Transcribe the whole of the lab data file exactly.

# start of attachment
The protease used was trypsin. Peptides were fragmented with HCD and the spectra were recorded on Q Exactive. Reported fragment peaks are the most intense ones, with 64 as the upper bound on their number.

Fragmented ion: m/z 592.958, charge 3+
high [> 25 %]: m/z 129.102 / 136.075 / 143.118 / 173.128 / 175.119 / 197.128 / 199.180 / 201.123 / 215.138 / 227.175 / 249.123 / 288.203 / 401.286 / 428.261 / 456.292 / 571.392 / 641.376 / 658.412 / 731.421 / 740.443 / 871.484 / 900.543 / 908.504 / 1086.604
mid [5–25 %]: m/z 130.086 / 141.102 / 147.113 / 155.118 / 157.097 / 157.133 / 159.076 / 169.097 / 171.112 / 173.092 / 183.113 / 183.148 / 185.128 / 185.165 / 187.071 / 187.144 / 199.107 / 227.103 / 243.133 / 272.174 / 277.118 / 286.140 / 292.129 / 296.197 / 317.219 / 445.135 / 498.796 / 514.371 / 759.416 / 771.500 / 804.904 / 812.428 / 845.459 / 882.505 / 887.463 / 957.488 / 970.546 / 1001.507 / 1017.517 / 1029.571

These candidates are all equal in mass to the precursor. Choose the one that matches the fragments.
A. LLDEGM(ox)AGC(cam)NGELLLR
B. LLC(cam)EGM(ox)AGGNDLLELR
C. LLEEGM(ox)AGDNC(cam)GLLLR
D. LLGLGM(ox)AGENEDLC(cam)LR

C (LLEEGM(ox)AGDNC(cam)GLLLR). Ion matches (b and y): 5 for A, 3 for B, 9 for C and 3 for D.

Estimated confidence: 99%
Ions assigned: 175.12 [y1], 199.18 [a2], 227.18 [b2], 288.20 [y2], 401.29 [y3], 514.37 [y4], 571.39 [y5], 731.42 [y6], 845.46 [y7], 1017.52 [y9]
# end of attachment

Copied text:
The protease used was trypsin. Peptides were fragmented with HCD and the spectra were recorded on Q Exactive. Reported fragment peaks are the most intense ones, with 64 as the upper bound on their number.

Fragmented ion: m/z 592.958, charge 3+
high [> 25 %]: m/z 129.102 / 136.075 / 143.118 / 173.128 / 175.119 / 197.128 / 199.180 / 201.123 / 215.138 / 227.175 / 249.123 / 288.203 / 401.286 / 428.261 / 456.292 / 571.392 / 641.376 / 658.412 / 731.421 / 740.443 / 871.484 / 900.543 / 908.504 / 1086.604
mid [5–25 %]: m/z 130.086 / 141.102 / 147.113 / 155.118 / 157.097 / 157.133 / 159.076 / 169.097 / 171.112 / 173.092 / 183.113 / 183.148 / 185.128 / 185.165 / 187.071 / 187.144 / 199.107 / 227.103 / 243.133 / 272.174 / 277.118 / 286.140 / 292.129 / 296.197 / 317.219 / 445.135 / 498.796 / 514.371 / 759.416 / 771.500 / 804.904 / 812.428 / 845.459 / 882.505 / 887.463 / 957.488 / 970.546 / 1001.507 / 1017.517 / 1029.571

These candidates are all equal in mass to the precursor. Choose the one that matches the fragments.
A. LLDEGM(ox)AGC(cam)NGELLLR
B. LLC(cam)EGM(ox)AGGNDLLELR
C. LLEEGM(ox)AGDNC(cam)GLLLR
D. LLGLGM(ox)AGENEDLC(cam)LR

C (LLEEGM(ox)AGDNC(cam)GLLLR). Ion matches (b and y): 5 for A, 3 for B, 9 for C and 3 for D.

Estimated confidence: 99%
Ions assigned: 175.12 [y1], 199.18 [a2], 227.18 [b2], 288.20 [y2], 401.29 [y3], 514.37 [y4], 571.39 [y5], 731.42 [y6], 845.46 [y7], 1017.52 [y9]